I’ve been working on/obsessing over donor (and sometimes client) journeys lately. You can lose everything because your path to bringing people in and keeping them in isn’t thoughtful – thoughtful in both the clever and the sentimental sense. So it’s not a bad thing to obsess over, really.
My gym recently changed hands. I was emotionally connected to the old one for various reasons, but the various reasons probably all stemmed from it being a nice place to be. Good people who were talented in their jobs and who remembered you. I realized at some point that I’d showered more in that gym than in any house I’d lived in this town. (Disclaimer: I swear that’s down to a lot of time in the gym and not a lack of cleanliness.)
I tell you all this so that you have some picture of me, the individual, in the process of joining a new gym, rather than some cog, joining any old reasonably-sized organization…
I bought a pack of personal trainer sessions with my joining fee offer and Stephen, the membership guy, went on to ask me a series of questions by email about what I was looking for in a trainer. Good start, I thought, as I answered them. Paying for training is a fairly personal investment of time and money and is often quite an intimate relationship: You go sweat and shake in front of someone who you also have to admit to when you can’t do things to and celebrate with when you get them right. That’s more open than a lot of people get with most of their friends.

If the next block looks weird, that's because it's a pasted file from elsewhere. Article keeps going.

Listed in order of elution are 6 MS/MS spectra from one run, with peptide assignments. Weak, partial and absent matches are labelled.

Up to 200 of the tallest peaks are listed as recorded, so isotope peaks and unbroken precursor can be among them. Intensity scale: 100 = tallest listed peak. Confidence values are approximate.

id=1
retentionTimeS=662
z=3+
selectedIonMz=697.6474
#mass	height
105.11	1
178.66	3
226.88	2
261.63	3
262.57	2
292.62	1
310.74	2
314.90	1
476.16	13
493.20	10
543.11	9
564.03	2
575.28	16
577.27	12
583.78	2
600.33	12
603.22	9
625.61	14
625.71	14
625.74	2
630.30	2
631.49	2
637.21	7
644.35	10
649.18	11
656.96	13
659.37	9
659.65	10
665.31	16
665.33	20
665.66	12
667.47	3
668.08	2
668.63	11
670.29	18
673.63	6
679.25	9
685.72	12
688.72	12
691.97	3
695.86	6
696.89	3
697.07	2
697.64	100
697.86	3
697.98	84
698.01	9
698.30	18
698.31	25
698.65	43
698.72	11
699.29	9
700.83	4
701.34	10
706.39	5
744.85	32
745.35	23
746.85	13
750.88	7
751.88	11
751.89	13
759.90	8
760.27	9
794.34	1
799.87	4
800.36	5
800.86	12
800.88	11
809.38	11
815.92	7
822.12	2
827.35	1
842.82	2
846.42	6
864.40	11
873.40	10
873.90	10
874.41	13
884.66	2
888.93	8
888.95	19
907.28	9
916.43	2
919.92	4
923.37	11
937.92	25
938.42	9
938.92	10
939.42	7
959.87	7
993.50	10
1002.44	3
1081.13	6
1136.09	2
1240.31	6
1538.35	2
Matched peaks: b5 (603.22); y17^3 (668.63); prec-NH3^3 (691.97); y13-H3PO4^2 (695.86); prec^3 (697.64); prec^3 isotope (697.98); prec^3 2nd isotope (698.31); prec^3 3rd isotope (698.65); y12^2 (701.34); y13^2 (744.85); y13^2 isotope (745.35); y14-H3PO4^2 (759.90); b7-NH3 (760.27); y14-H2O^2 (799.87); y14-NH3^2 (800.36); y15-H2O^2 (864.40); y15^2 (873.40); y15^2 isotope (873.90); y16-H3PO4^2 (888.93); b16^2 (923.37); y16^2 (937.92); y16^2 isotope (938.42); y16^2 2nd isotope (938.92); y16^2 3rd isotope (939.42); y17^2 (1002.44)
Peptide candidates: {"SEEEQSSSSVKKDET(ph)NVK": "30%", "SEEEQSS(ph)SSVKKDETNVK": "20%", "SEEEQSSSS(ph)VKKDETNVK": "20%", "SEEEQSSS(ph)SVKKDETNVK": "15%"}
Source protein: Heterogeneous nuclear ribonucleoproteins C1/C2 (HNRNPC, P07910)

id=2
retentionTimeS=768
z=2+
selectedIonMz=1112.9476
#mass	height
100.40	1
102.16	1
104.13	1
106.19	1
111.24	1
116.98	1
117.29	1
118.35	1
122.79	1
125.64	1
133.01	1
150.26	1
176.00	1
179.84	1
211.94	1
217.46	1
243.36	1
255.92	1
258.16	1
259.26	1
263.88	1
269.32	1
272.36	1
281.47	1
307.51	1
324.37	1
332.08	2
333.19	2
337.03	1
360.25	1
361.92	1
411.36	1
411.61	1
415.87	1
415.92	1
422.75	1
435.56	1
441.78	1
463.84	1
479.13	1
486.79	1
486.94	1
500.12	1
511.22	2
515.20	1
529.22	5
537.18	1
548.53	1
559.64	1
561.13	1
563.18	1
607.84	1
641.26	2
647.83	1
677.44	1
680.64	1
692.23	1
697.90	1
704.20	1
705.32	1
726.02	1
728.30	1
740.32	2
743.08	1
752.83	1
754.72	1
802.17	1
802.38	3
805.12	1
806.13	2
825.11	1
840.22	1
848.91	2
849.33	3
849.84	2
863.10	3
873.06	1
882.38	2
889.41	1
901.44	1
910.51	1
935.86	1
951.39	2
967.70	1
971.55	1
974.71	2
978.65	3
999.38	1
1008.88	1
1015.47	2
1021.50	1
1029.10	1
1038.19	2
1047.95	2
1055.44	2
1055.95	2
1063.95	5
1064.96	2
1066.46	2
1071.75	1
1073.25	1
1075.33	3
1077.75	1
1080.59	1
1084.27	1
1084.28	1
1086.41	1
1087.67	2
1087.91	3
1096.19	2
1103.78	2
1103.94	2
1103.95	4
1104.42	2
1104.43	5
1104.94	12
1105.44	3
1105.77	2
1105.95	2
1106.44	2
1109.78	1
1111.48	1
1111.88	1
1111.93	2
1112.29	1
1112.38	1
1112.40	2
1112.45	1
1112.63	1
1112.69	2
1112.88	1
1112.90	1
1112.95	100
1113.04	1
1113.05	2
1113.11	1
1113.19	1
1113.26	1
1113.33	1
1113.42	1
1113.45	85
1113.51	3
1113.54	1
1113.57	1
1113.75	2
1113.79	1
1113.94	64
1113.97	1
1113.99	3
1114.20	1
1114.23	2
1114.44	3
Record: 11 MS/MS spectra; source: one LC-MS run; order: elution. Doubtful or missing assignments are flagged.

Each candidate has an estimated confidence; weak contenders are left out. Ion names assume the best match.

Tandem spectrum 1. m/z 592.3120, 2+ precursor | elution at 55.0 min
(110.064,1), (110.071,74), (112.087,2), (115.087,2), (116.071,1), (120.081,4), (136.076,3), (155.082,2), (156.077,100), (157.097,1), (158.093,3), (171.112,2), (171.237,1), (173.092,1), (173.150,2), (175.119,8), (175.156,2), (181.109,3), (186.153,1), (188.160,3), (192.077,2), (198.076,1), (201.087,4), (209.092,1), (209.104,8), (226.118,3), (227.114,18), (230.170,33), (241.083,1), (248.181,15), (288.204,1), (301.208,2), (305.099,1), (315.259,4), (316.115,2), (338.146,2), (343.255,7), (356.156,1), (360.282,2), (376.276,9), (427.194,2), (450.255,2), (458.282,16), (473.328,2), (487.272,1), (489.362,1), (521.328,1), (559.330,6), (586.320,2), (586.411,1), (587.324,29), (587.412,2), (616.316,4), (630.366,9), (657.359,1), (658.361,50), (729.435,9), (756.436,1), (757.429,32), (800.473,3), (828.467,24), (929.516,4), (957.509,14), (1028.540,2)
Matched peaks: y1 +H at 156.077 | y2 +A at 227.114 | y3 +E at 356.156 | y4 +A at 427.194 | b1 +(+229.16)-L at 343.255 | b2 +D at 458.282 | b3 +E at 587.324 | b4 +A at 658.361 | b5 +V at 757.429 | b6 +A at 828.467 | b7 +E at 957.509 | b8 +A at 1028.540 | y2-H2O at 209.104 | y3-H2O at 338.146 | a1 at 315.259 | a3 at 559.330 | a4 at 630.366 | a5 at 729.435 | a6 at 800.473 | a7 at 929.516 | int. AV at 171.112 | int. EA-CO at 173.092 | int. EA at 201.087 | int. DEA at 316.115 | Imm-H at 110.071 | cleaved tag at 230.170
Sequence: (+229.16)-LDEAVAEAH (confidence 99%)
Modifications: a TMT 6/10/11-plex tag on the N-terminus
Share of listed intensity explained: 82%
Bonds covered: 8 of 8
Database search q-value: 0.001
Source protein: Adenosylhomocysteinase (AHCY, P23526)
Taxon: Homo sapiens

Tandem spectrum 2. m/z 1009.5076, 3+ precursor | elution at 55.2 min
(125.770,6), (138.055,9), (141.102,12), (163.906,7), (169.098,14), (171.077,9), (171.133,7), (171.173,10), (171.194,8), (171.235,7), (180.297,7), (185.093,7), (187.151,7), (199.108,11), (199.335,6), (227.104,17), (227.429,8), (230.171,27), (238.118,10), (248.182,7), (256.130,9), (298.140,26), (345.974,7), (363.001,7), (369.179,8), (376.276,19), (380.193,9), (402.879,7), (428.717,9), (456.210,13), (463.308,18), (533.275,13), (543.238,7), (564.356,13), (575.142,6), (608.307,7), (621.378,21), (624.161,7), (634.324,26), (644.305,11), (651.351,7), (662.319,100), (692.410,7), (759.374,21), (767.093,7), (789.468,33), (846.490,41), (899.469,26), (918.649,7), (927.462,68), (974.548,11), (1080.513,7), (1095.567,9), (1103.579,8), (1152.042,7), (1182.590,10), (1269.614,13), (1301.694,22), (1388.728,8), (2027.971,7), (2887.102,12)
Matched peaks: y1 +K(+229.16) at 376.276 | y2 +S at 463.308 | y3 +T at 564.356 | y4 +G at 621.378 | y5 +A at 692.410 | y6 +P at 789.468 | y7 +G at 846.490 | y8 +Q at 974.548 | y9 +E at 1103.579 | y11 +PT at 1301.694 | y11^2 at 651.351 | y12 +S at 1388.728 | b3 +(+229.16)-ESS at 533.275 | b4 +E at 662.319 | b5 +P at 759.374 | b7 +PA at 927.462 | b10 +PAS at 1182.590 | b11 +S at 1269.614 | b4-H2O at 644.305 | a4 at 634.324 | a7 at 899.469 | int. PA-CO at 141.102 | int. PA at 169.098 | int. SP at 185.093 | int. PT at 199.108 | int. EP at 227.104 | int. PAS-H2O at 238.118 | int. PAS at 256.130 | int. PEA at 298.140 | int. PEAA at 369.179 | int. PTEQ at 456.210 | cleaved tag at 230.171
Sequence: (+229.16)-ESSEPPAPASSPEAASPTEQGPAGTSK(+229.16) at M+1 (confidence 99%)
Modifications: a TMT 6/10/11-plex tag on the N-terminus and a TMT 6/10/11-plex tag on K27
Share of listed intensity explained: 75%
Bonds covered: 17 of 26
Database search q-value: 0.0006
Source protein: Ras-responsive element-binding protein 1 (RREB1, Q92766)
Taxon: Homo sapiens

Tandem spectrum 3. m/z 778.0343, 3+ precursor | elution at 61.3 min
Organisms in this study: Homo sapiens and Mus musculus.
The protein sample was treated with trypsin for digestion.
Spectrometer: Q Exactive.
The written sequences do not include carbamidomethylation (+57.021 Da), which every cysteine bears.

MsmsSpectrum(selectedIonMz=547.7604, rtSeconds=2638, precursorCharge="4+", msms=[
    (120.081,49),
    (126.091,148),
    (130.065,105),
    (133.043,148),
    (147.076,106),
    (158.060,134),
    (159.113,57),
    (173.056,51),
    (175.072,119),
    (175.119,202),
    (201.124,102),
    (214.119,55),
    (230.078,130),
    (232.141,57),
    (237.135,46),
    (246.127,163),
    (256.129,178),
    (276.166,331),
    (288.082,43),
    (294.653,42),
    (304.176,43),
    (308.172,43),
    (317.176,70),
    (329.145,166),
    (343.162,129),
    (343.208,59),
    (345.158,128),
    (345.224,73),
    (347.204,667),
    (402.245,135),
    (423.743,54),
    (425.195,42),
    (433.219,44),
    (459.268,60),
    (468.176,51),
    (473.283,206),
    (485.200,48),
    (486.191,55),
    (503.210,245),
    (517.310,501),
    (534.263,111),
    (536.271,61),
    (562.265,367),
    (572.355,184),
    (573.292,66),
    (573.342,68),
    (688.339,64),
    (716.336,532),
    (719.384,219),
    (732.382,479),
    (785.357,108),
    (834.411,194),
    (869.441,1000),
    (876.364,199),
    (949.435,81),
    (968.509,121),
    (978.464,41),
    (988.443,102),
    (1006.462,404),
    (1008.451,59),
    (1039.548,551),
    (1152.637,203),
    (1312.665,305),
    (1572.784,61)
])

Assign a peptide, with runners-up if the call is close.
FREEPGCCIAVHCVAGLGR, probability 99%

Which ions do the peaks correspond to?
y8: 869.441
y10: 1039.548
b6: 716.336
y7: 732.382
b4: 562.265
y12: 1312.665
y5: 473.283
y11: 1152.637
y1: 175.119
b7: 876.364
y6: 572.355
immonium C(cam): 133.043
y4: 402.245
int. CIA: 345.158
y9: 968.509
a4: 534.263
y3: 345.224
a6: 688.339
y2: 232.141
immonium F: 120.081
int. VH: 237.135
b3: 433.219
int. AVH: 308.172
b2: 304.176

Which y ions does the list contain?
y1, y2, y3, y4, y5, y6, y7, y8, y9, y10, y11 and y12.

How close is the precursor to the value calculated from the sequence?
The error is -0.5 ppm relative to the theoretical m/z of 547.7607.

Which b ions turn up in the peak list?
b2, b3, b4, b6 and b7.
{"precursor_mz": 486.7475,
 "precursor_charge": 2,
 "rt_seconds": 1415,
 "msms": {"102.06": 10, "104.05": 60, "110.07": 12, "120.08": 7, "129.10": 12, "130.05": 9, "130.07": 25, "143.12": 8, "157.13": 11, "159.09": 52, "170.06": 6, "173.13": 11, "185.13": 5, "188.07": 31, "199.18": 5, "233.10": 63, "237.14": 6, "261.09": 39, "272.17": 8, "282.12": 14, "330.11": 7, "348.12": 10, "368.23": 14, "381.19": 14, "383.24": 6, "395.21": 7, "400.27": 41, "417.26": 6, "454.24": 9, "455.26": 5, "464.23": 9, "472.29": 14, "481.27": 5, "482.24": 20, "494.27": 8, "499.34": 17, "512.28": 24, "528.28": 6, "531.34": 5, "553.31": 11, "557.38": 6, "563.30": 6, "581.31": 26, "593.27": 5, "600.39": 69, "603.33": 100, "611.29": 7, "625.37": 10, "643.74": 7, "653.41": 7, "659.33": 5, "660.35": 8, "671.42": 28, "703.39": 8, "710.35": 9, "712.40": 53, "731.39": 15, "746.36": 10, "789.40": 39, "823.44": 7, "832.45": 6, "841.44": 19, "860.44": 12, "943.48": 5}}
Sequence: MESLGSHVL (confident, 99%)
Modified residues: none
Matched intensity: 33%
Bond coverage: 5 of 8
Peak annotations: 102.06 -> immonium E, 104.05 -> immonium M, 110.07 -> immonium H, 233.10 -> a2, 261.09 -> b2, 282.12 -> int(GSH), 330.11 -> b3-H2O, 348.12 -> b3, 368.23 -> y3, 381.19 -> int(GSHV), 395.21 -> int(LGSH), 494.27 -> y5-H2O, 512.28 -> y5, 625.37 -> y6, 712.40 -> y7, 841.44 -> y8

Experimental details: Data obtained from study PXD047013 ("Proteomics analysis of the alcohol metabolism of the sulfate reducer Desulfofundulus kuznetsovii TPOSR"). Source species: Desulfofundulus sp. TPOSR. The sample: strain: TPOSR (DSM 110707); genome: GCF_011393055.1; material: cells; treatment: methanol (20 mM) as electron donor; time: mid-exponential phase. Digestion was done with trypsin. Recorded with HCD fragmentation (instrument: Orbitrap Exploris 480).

This conversation with Stephen carried on for a few more emails before he had the gist of what would work for me. He told me about the trainer he was matching me with and why. All sounds good. Reasons for the actions you take? Lovely, yes please I’ll have some of that.
A little while later the chap I’ve been matched to sends me a generic email talking about how I’ve taken the first step to something along the lines of “the fitness of my dreams”, or something as cliché and, clearly, forgettable. He asks me similar questions to those Stephen had asked me, scans my answers and matches me with someone else. I like yoga and the new match likes yoga, too. Bingo, let’s get married!
Oh, wait, no, it’s not that simple…I'd been turned into a cog. When did I get turned into a cog?! Who stole the genuine conversation I’d had with Stephen? Did somebody lock Stephen in a cupboard without his phone, making him unable to pass on my info? Where did all my fitness history and personal preferences get lost?
One waste-of-time PT session and one better-match later and I think I have a new standard question for myself and for my clients: We’re all busy, but when our donors or our clients bring us data that we’d pay top dollar for if we wanted to seek it out, where do we put that data?
It's a good thing to know, because it's crap being a cog and not something people stick at.